• #22
        3 of these would perform. I built the SR71s, great speaker.

        https://techtalk.parts-express.com/f...center-channel

        Comment


        • eavo44
          eavo44 commented
          Editing a comment
          I bet 3 of those would sound great! The boxes may be a little large but I’ll check it out.

        • djg
          djg commented
          Editing a comment
          These would probably do better on your credenza than off your wall, heavy.

      • #23
        Hey djg…I applied your design or the Bobinga design to the length of bar I would need. It’s looking promising! I placed the right and left speaker at 4.5” from center to edge…should that dimension stay the same as the original design? The speaker depth is 2.5” so I made the overall depth 4.5” leaving a .25” gap from speaker to inner rear of cabinet. Will spend some more time tonight designing the credenza and bar together. This bar will be the same depth off the wall as the tv which will create the same look as some of the pics I shared last night.

        Comment


        • djg
          djg commented
          Editing a comment
          I might make it a hair deeper internally, another 1/4". 1/2" thick material is adequate IMO, that may give you some design leeway. 3/4" for the baffle because you are rebating the drivers Bobinga's original was sealed. I think the driver spacing looks good, I made my cabs 5 1/2" wide, 1/4" more than Bobinga's. He really made his as narrow as possible, I assume he had a space crunch, I think 5 1/2" with a small roundover looks better. If I do say so myself.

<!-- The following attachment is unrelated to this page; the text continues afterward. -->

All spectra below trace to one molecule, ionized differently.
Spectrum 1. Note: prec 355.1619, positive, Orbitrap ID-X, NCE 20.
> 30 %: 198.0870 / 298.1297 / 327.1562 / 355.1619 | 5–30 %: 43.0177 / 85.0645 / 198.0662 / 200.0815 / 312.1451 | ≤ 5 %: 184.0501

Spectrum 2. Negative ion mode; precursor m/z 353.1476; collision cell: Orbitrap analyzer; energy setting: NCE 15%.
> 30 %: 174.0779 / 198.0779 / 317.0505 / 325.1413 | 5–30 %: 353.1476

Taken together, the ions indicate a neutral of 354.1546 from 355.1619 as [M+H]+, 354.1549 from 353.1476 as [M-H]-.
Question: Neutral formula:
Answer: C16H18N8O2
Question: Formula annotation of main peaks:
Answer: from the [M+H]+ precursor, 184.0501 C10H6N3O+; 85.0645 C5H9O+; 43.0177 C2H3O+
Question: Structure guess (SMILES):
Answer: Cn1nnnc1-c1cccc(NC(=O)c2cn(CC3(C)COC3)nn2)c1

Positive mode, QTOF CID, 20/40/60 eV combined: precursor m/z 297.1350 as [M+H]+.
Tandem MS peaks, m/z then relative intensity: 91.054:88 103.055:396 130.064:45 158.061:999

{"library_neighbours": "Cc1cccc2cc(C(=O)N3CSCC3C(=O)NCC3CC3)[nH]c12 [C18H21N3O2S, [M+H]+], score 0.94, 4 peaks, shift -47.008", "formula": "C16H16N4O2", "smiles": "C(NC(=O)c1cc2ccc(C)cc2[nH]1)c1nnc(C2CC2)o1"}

I didn't delve into volume. If you did port them, porting out the bottom with a 90 degree elbow would be the best looking solution, IMO.

      • #24
        RE: 3 Soprano MTMs. The kit calls out two 8 ohm woofers. This would make them 4 ohm speakers. If, as Lout mentioned, your AVR needs 8 ohms loads, could be a problem. Of course you can always upgrade.

        Comment


        • djg
          djg commented
          Editing a comment
          Sorry, sorry, sorry/

      • #25
        Yes, I'm still a little surprised that a modern AVR by HK won't be happy with 4ohm speakers but that is what it says.

        Thanks djg, I had assumed that the Soprano MTM's were using 2 of the same 4ohm drivers as the TM but in series for an 8ohm speaker. My bad. However, it's not that difficult to take the TM design and re-work it for an MTM (this time with the soundbar's proper baffle dimensions and with no baffle step compensation) and get excellent consistency between the old and new speakers in terms of sound quality. I've done that a couple of times with excellent results.

        I think what might help the OP at this point is to just refine your requirements a little. So far we have:

        - budget: < $400-$600
        - an existing design that will work in an on-wall soundbar application
        - an 8ohm load for each module
        - minimum LF extension to ~80Hz to xo to the sub
        - best sound quality possible without sacrificing appearance, includes good off-axis performance
        - 50/50 split tv/music
        - maximum dimensions --> ??
        - maximum SPL at seating position --> ??

        It's those last 2 that are still undefined and I think could very much help you narrow down your selection.

        To help: I'm with djg on material thickness - I think 1/2" thickness will be fine in this application with 3/4" for the front baffle. When figuring out the minimum cabinet dimensions, I also like to make sure that there is enough space for a 45 degree chamfer around the backside of the driver opening. Also as a general rule, when there is a vented pole piece on the back of the magnet (ie. an opening in the center), you should leave clearance to the back wall at least equivalent to the diameter of the hole. So I would say at least a 1/2" clearance to the back wall with a driver like the Dayton coaxial.